Virginia based Professor Brower, who has spent over 50 years studying the monarch, has been honoured jointly by the Marsh Christian Trust and the Royal Entomological Society.
He was presented with the Marsh Award for Insect Conservation for his lifetime contribution to the field of entomology by Brian Marsh OBE, chairman of the Marsh Christian Trust.
Accepting his £1,000 award, Professor Brower said: “I am extremely pleased and enormously grateful for this wonderful honour. England has always held a special place in my heart, and to be selected for this award is indeed gratifying.”
Lincoln Brower began researching the monarch back in the 1950s, when he was studying for his doctorate at Yale University. He made headlines earlier this month with his claim that a Mexican government scheme to protect the forests where the butterflies spend the winter is failing.
The flight of millions of the distinctive orange and black butterflies migrating thousands of miles across North America to the mountains of Mexico is considered one of the great natural wonders of the world.
Illegal logging however, is destroying the monarch’s winter habitat high in the Mexican mountains, and Professor Brower this month warned that there are now up to hundreds of people involved in illegal logging operations.
Lincoln Brower is Distinguished Service Professor of Zoology, Emeritus at the University of Florida. In 1997, he was appointed Research Professor of Biology at Sweet Briar College, Virginia.
Presenting Professor Brower with his lifetime achievement award, chairman of the Marsh Christian Trust, Brian Marsh OBE said: “Professor Brower’s work to understand the biology and conservation needs of the monarch butterfly in particular is singularly impressive, not least because his dedication extends over the course of half a century.
“Both I and the Royal Entomological Society are indeed honoured to recognise Professor Brower and his work.”
Elizabeth Rogers | alfa
Scientists produce a new roadmap for guiding development & conservation in the Amazon
09.12.2016 | Wildlife Conservation Society
Successful calculation of human and natural influence on cloud formation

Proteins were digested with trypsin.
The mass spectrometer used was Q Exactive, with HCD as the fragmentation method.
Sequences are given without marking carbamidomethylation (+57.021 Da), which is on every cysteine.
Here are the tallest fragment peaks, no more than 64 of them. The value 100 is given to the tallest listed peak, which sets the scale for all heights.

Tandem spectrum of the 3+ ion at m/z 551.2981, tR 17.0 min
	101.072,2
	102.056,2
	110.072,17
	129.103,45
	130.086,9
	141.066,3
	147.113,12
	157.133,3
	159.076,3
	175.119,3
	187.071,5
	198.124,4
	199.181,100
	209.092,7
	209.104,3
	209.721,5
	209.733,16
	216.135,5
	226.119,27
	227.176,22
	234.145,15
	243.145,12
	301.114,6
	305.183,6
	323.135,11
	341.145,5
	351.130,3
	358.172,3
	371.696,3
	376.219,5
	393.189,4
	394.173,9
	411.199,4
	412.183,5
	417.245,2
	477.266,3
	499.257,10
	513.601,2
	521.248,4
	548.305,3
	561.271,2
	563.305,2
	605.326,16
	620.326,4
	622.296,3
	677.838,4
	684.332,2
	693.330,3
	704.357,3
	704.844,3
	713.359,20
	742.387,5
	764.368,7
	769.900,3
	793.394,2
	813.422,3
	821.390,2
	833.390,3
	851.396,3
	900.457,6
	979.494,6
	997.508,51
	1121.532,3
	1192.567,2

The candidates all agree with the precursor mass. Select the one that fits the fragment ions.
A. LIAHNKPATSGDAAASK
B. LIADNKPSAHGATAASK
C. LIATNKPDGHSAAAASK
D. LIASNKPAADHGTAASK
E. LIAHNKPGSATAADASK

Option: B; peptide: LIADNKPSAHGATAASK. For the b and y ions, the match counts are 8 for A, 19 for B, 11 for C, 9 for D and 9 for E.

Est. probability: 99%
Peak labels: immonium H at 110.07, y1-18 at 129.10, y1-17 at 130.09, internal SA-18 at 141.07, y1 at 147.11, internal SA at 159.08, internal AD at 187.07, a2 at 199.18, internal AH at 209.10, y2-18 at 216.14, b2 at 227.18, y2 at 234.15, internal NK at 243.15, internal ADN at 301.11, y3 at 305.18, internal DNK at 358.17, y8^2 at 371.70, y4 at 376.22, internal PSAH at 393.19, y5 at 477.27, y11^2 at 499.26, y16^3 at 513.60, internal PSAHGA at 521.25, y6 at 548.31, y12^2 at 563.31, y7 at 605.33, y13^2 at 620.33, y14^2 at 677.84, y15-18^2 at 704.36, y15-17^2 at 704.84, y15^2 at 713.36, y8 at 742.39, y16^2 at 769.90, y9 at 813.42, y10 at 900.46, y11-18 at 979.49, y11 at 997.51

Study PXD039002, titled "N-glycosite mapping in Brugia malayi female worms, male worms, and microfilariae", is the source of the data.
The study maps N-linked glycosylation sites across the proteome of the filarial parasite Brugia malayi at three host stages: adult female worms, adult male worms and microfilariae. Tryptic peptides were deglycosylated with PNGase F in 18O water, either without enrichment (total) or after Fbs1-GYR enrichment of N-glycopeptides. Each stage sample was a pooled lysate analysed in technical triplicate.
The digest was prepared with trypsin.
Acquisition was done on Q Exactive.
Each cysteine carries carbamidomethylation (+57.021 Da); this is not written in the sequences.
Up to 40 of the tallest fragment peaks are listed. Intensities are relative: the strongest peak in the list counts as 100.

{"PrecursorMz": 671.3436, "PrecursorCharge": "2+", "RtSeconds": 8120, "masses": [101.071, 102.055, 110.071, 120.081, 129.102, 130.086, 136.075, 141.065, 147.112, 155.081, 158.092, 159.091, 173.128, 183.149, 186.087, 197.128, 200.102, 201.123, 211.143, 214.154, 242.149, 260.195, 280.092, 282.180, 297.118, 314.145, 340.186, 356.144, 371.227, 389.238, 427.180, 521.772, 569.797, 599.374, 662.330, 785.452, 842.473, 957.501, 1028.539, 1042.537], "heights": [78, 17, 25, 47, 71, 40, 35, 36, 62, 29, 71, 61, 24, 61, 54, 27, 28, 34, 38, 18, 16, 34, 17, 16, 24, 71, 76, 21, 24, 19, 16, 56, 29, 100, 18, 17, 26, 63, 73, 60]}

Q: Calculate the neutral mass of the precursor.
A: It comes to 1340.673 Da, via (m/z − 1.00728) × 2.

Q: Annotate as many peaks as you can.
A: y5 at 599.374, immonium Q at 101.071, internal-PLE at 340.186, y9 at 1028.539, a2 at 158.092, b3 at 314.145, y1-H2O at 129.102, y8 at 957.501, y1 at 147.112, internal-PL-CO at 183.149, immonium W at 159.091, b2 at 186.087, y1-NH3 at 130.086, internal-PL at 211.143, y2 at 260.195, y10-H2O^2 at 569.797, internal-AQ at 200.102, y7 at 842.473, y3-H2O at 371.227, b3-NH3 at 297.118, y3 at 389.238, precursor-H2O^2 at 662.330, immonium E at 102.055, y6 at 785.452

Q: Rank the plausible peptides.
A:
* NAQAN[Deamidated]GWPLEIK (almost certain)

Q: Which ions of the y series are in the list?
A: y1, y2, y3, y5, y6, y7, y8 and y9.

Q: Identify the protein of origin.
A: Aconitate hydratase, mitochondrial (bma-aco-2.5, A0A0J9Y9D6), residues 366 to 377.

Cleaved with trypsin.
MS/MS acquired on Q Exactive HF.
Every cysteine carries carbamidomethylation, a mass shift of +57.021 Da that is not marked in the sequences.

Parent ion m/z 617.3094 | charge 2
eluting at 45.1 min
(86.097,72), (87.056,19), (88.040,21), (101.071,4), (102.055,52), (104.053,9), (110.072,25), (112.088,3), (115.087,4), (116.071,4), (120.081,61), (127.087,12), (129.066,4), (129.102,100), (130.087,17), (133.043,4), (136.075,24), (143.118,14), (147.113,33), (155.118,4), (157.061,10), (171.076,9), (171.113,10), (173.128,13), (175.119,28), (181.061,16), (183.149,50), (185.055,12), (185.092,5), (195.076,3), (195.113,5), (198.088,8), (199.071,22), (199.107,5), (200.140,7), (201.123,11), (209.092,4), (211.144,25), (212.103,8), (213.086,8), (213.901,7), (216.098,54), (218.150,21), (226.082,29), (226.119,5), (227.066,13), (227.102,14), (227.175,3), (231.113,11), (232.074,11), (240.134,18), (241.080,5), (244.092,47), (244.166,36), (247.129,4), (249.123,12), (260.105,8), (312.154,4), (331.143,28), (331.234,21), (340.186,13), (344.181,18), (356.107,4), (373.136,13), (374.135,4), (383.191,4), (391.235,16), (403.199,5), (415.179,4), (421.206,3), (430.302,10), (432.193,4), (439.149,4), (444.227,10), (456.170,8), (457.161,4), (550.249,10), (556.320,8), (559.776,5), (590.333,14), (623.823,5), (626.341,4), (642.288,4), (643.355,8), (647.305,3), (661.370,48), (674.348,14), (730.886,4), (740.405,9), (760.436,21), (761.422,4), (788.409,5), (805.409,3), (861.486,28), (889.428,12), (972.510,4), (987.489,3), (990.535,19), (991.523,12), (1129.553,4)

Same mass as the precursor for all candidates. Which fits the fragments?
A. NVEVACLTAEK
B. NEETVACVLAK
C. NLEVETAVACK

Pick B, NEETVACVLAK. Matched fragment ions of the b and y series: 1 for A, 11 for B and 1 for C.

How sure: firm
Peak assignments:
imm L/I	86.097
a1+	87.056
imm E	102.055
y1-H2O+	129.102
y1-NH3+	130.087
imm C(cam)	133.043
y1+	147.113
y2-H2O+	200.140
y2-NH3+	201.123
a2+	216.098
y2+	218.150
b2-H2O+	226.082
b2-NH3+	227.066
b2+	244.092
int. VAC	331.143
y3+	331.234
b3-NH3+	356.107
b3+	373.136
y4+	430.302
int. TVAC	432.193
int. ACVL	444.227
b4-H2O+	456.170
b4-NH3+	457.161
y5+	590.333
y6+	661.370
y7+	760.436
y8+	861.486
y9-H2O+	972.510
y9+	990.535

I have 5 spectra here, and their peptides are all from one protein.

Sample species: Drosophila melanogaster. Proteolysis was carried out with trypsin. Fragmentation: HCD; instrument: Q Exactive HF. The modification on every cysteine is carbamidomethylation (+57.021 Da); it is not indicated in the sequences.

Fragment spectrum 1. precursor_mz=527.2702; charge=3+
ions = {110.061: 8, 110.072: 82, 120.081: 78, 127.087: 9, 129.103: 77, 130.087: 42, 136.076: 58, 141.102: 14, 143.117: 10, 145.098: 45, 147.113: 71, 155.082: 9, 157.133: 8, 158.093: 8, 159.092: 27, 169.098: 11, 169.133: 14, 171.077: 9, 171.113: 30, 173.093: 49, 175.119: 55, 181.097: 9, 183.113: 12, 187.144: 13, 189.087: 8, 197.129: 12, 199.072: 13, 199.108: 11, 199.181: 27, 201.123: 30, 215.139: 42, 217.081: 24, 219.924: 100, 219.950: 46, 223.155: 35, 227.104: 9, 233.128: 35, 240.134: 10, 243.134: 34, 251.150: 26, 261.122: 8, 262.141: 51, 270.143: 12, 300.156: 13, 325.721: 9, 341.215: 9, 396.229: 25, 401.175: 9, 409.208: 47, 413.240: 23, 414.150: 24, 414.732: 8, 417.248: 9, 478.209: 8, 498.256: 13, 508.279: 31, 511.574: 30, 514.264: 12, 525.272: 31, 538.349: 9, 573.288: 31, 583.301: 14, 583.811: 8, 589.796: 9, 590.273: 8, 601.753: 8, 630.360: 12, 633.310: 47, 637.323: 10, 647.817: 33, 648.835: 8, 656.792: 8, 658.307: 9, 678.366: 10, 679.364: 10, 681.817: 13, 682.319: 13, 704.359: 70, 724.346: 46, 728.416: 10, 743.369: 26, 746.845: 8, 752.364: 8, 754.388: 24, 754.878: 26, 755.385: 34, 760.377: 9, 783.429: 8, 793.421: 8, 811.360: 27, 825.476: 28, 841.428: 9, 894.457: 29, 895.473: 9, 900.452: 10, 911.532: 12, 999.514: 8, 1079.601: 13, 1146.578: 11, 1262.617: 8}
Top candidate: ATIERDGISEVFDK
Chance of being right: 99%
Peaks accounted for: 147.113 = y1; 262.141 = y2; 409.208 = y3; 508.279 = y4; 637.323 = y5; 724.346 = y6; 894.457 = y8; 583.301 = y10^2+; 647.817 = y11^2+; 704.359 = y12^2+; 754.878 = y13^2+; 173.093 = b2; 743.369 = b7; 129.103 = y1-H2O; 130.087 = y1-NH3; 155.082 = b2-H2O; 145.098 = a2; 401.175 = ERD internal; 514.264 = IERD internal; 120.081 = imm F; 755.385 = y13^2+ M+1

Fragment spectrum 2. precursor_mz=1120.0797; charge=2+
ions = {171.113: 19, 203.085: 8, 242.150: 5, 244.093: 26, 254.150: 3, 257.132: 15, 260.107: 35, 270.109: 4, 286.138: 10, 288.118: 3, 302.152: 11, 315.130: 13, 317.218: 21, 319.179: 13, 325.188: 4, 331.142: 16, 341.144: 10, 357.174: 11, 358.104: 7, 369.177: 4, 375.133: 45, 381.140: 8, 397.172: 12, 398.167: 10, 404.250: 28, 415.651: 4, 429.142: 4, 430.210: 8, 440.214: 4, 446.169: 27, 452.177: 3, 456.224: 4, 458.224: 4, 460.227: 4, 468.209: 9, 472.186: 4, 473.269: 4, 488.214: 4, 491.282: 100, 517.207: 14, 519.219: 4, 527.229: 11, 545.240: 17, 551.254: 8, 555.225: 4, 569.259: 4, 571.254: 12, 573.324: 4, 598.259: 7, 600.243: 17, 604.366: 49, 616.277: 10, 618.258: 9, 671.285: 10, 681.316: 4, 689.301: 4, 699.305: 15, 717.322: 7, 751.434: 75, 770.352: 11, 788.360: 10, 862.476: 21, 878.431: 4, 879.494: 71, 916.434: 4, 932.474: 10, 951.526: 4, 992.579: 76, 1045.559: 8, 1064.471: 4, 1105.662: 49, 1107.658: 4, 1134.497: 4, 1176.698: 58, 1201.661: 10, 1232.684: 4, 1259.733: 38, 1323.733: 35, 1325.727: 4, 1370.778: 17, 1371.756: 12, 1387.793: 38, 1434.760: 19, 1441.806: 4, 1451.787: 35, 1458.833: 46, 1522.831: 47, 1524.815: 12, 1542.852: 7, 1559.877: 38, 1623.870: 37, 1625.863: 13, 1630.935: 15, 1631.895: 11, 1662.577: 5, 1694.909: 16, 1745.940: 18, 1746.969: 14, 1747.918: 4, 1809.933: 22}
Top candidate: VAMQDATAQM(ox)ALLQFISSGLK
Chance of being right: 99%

04.11.2016 | Goethe-Universität Frankfurt am Main
Physicists of the University of Würzburg have made an astonishing discovery in a specific type of topological insulators. The effect is due to the structure of the materials used. The researchers have now published their work in the journal Science.
Topological insulators are currently the hot topic in physics according to the newspaper Neue Zürcher Zeitung. Only a few weeks ago, their importance was...
In recent years, lasers with ultrashort pulses (USP) down to the femtosecond range have become established on an industrial scale. They could advance some applications with the much-lauded “cold ablation” – if that meant they would then achieve more throughput. A new generation of process engineering that will address this issue in particular will be discussed at the “4th UKP Workshop – Ultrafast Laser Technology” in April 2017.
Even back in the 1990s, scientists were comparing materials processing with nanosecond, picosecond and femtosesecond pulses. The result was surprising:...
Have you ever wondered how you see the world? Vision is about photons of light, which are packets of energy, interacting with the atoms or molecules in what...
A multi-institutional research collaboration has created a novel approach for fabricating three-dimensional micro-optics through the shape-defined formation of porous silicon (PSi), with broad impacts in integrated optoelectronics, imaging, and photovoltaics.
Working with colleagues at Stanford and The Dow Chemical Company, researchers at the University of Illinois at Urbana-Champaign fabricated 3-D birefringent...
In experiments with magnetic atoms conducted at extremely low temperatures, scientists have demonstrated a unique phase of matter: The atoms form a new type of quantum liquid or quantum droplet state. These so called quantum droplets may preserve their form in absence of external confinement because of quantum effects. The joint team of experimental physicists from Innsbruck and theoretical physicists from Hannover report on their findings in the journal Physical Review X.
“Our Quantum droplets are in the gas phase but they still drop like a rock,” explains experimental physicist Francesca Ferlaino when talking about the...
16.11.2016 | Event News
01.11.2016 | Event News
14.10.2016 | Event News
09.12.2016 | Life Sciences
09.12.2016 | Ecology, The Environment and Conservation
09.12.2016 | Health and Medicine